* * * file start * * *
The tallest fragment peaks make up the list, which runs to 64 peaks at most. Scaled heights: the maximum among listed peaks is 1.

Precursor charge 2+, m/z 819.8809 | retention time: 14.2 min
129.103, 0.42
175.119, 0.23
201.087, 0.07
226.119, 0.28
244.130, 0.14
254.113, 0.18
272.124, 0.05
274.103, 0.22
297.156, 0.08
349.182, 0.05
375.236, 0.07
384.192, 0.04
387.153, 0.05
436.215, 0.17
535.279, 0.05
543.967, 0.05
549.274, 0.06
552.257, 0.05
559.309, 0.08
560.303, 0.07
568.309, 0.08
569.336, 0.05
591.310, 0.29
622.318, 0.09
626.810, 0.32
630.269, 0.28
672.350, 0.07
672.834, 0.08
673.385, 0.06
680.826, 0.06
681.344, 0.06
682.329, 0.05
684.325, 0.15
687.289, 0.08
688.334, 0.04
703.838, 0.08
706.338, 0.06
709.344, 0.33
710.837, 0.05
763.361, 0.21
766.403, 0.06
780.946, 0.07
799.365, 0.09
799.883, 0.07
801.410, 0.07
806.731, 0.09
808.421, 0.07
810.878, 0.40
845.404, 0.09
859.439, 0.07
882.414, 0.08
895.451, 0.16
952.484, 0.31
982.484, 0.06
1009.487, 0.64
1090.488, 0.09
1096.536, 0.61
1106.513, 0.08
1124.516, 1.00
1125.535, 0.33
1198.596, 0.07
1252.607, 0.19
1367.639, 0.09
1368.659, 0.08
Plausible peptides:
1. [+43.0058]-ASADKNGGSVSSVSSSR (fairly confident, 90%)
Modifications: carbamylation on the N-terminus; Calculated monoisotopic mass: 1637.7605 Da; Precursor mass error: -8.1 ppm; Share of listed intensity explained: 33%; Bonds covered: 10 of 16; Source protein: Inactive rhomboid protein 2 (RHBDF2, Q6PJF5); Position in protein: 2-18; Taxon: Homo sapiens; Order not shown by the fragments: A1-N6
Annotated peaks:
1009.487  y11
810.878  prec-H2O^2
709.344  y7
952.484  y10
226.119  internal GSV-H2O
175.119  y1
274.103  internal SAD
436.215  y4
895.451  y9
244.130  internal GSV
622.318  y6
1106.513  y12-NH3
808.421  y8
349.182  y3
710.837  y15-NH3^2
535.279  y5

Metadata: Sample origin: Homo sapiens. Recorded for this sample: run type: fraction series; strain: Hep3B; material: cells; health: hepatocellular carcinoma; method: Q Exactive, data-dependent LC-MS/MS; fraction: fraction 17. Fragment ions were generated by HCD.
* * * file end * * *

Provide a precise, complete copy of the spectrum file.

The tallest fragment peaks make up the list, which runs to 64 peaks at most. Scaled heights: the maximum among listed peaks is 1.

Precursor charge 2+, m/z 819.8809 | retention time: 14.2 min
129.103, 0.42
175.119, 0.23
201.087, 0.07
226.119, 0.28
244.130, 0.14
254.113, 0.18
272.124, 0.05
274.103, 0.22
297.156, 0.08
349.182, 0.05
375.236, 0.07
384.192, 0.04
387.153, 0.05
436.215, 0.17
535.279, 0.05
543.967, 0.05
549.274, 0.06
552.257, 0.05
559.309, 0.08
560.303, 0.07
568.309, 0.08
569.336, 0.05
591.310, 0.29
622.318, 0.09
626.810, 0.32
630.269, 0.28
672.350, 0.07
672.834, 0.08
673.385, 0.06
680.826, 0.06
681.344, 0.06
682.329, 0.05
684.325, 0.15
687.289, 0.08
688.334, 0.04
703.838, 0.08
706.338, 0.06
709.344, 0.33
710.837, 0.05
763.361, 0.21
766.403, 0.06
780.946, 0.07
799.365, 0.09
799.883, 0.07
801.410, 0.07
806.731, 0.09
808.421, 0.07
810.878, 0.40
845.404, 0.09
859.439, 0.07
882.414, 0.08
895.451, 0.16
952.484, 0.31
982.484, 0.06
1009.487, 0.64
1090.488, 0.09
1096.536, 0.61
1106.513, 0.08
1124.516, 1.00
1125.535, 0.33
1198.596, 0.07
1252.607, 0.19
1367.639, 0.09
1368.659, 0.08
Plausible peptides:
1. [+43.0058]-ASADKNGGSVSSVSSSR (fairly confident, 90%)
Modifications: carbamylation on the N-terminus; Calculated monoisotopic mass: 1637.7605 Da; Precursor mass error: -8.1 ppm; Share of listed intensity explained: 33%; Bonds covered: 10 of 16; Source protein: Inactive rhomboid protein 2 (RHBDF2, Q6PJF5); Position in protein: 2-18; Taxon: Homo sapiens; Order not shown by the fragments: A1-N6
Annotated peaks:
1009.487  y11
810.878  prec-H2O^2
709.344  y7
952.484  y10
226.119  internal GSV-H2O
175.119  y1
274.103  internal SAD
436.215  y4
895.451  y9
244.130  internal GSV
622.318  y6
1106.513  y12-NH3
808.421  y8
349.182  y3
710.837  y15-NH3^2
535.279  y5

Metadata: Sample origin: Homo sapiens. Recorded for this sample: run type: fraction series; strain: Hep3B; material: cells; health: hepatocellular carcinoma; method: Q Exactive, data-dependent LC-MS/MS; fraction: fraction 17. Fragment ions were generated by HCD.